Ranking Every 2021 MLB Playoff Team's Starting Lineup

Brandon Scott@@brandonkscottFeatured Columnist IOctober 10, 2021

Ranking Every 2021 MLB Playoff Team's Starting Lineup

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    David J. Phillip/Associated Press

    Now down to the final eight MLB teams contending for a World Series, it's worth taking a look at the best remaining lineups.

    Some of the best lineups in baseball, like the Toronto Blue Jays and St. Louis Cardinals, either missed the playoffs or are no longer involved.

    Still, for the most part, you will find the best lineups are still fighting for a chance at the pennant and ultimately the World Series.

8. Milwaukee Brewers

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    Alex Gallardo/Associated Press

    The Brewers managed to win their division while being tied with the Miami Marlins for the worst batting average in the National League (.233). Among playoff teams, they rank last in OPS and finished 20th overall in the regular season.

    This is also the only team in the playoffs without a player to hit at least 30 home runs.

    The Brewers slashed (.233/.317/.396), which was below the NL average (.242/.318/.407). Their best hitters are Avisail Garcia, Willy Adames, Christian Yelich, Kolten Wong and Luis Urias...it is not an impressive offense.

    The Brewers needed only two runs off Charlie Morton, who pitched well for the Braves in the NLDS opener, to take a 1-0 lead. They then somewhat predictably lost Game 2 3-0.

    They are here because of a pitching staff that struck out more batters than anyone and allowed the second-lowest opposing batting average and the third-lowest ERA.

7. Tampa Bay Rays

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    Chris O'Meara/Associated Press

    It seems weird saying the best team in the American League has its worst lineup, especially considering they produced the second-most runs of any team this season.

    Of the four American League teams playing in the division series, the Rays have the lowest on-base percentage (.321). Only the White Sox have a lower slugging percentage, and the Rays' batting average is the worst among the remaining AL contenders. Of the playoff teams remaining, only the Brewers finished the season with a lower OPS than Tampa.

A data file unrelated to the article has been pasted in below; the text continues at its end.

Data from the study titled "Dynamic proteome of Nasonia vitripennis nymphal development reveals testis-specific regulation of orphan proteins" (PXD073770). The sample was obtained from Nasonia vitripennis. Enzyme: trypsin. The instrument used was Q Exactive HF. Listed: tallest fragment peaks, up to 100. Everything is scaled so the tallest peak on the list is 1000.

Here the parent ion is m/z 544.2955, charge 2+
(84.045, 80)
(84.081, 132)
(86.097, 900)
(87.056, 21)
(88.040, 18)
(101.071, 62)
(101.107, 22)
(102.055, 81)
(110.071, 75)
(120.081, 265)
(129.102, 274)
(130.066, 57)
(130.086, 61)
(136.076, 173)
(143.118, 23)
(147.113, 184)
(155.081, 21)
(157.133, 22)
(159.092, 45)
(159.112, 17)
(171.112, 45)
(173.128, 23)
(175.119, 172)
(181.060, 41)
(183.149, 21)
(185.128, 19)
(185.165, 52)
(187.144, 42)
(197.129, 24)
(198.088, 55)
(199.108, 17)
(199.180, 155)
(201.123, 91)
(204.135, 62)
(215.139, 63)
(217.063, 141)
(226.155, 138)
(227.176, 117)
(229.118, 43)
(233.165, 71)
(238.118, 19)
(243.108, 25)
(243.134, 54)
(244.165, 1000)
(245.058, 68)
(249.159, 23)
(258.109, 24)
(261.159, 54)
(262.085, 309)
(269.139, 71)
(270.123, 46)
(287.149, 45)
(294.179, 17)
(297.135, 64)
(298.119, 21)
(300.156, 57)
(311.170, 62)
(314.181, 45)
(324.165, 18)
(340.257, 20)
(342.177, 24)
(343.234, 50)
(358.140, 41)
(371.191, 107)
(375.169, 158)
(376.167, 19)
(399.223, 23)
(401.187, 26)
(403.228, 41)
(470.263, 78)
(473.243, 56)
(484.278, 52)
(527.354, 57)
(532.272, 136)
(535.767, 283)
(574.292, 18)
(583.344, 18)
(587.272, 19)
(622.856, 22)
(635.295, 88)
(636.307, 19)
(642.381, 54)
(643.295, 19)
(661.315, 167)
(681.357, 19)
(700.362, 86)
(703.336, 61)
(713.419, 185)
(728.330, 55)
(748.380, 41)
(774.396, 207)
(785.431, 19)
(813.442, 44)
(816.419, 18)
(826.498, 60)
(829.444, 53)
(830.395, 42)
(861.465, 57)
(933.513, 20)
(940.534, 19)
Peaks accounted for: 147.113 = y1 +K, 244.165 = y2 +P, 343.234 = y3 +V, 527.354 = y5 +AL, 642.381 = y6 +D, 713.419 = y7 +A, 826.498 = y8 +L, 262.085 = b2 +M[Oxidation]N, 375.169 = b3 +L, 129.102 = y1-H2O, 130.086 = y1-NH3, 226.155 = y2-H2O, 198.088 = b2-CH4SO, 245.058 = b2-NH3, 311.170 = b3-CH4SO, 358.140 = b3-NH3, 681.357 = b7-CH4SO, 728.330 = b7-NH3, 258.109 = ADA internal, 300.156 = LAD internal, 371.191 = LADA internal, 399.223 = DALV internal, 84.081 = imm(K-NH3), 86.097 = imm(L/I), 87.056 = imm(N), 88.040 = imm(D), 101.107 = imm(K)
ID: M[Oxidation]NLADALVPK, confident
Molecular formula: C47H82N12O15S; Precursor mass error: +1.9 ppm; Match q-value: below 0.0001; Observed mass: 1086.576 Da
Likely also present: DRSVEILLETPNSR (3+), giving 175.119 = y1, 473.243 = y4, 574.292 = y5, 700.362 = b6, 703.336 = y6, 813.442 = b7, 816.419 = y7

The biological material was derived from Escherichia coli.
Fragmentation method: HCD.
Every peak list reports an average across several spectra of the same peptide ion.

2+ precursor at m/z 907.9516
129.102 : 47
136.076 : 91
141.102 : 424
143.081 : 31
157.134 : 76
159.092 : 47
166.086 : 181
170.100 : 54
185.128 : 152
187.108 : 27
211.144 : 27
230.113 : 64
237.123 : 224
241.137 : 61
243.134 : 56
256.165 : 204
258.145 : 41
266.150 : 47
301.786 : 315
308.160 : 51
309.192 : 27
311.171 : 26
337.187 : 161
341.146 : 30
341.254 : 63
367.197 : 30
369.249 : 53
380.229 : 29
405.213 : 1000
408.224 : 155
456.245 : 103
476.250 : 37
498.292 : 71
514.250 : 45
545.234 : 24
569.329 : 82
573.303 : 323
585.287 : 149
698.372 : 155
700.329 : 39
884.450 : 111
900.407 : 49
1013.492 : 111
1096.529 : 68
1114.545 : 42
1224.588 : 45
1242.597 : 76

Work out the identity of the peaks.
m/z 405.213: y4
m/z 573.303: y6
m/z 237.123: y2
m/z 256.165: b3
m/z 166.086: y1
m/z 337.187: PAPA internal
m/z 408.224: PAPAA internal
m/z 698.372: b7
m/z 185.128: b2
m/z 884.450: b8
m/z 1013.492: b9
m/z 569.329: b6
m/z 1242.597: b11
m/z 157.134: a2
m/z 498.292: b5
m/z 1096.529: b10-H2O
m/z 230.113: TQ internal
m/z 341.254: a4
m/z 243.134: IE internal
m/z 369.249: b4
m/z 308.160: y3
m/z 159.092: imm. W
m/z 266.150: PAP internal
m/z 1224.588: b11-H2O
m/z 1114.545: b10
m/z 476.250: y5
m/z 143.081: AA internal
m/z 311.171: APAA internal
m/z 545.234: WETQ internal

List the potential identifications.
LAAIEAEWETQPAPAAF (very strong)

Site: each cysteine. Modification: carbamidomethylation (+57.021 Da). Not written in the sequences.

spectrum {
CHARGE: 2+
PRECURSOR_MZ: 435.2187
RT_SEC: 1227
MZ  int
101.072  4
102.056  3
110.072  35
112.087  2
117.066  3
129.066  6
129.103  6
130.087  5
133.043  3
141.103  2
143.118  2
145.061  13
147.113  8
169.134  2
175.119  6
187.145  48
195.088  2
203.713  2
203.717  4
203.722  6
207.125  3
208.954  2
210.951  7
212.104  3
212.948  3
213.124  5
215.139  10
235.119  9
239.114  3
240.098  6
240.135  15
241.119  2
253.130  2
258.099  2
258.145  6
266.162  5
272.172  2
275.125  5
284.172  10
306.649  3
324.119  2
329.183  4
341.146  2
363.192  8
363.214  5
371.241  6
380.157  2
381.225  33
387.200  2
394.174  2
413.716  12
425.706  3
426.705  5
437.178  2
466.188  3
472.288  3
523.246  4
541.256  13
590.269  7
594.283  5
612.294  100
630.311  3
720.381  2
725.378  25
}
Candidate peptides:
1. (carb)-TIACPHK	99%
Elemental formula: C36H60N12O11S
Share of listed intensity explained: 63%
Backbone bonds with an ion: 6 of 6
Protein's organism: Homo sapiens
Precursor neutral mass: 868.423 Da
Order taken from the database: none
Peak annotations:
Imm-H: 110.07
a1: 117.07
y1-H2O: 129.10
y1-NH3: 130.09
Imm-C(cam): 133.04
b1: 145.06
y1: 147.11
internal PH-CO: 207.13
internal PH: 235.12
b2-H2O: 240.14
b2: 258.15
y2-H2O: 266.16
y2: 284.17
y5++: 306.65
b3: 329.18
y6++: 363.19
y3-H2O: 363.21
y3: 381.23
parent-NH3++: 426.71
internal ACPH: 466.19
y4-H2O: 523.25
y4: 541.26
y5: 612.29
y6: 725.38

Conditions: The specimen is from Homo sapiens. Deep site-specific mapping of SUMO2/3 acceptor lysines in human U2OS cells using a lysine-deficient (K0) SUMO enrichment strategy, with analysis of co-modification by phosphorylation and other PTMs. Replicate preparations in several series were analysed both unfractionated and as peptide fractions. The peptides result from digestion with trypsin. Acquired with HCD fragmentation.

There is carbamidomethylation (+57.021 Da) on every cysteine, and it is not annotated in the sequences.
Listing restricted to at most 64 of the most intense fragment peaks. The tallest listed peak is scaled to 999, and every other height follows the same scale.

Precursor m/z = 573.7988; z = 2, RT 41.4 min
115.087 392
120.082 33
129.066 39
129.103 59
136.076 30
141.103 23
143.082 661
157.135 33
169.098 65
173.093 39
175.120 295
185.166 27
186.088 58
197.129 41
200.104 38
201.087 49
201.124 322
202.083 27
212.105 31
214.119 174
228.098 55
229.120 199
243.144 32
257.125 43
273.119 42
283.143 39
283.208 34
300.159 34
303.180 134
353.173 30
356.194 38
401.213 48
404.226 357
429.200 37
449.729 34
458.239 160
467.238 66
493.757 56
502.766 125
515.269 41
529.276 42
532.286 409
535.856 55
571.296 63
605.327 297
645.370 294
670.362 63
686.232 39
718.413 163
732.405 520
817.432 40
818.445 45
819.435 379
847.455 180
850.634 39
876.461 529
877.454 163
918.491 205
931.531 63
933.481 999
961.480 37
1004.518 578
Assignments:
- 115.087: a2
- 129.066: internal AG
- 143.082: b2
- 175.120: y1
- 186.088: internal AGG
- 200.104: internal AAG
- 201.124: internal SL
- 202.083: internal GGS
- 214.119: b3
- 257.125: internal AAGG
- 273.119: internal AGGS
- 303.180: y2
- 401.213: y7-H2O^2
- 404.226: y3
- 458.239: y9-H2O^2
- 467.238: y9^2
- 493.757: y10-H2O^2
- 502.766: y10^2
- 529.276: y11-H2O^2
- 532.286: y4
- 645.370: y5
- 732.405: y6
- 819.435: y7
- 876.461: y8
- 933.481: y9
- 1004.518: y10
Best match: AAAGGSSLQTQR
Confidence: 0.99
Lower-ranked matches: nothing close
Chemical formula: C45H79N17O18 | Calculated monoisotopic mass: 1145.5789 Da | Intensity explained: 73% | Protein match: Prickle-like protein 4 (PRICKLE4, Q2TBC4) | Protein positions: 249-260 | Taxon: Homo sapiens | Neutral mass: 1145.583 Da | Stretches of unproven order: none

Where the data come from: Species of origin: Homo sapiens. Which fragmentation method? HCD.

Offensively, they do little things well. For example, no playoff team remaining stole more bases than the Rays in the regular season. The St. Louis Cardinals were the only team to make the postseason who stole more bases than Tampa. And only the Astros have a higher offensive WAR or total WAR among playoff teams.

    The Rays' defense is also elite, trailing just the Astros in outs above average among remaining contenders (the Cardinals led in this statistic). Tampa's defense prevented 28 runs, according to Baseball Savant.

    Like the Brewers, pitching is key for the Rays, who had the seventh-lowest opposing batting average.

6. Atlanta Braves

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    Ben Margot/Associated Press

    This is a lineup that did an admirable job making up for the loss of superstar Ronald Acuna Jr. in July.

    They still managed to produce runs, finishing eighth in baseball (790). That's behind the leaders from out West but better than their current NLDS opponent Milwaukee.

    Atlanta had more home runs than any playoff team besides the San Francisco Giants. Austin Riley led that effort with 33 homers, while Freddie Freeman hit 31 and Ozzie Albies had 30.

    The Braves also produced a higher OPS this season (.754) than the Rays or Brewers but trailed every other team still competing for a World Series.

    Only the Astros had a better batting average (.267) or slugging percentage (.463) with runners in scoring position, and only the Dodgers had a better on-base percentage with runners in scoring position than Atlanta.

5. Chicago White Sox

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    Matt Marton/Associated Press

    They finished top five in batting average and on-base percentage on the South Side. The White Sox just did not hit a ton of home runs and finished last among playoff teams in this category.

    With runners in scoring position, Chicago had the third-best batting average among playoff teams (.266) and produced more hits than every other playoff squad except the Boston Red Sox, Astros and Los Angeles Dodgers.

    It's hard to overlook a lineup with reigning AL MVP Jose Abreu, who finished this season second behind only Salvador Perez in RBI.

    With All-Star shortstop Tim Anderson leading off, this right-handed-dominated lineup is anchored by one of the best hitters in the game. Anderson finished tied with Bryce Harper for the seventh-highest batting average in baseball.

    Add to the mix Luis Robert—who led the White Sox in slugging (.567)—Yasmani Grandal (23 home runs) and Andrew Vaughn, and Chicago has plenty of weapons.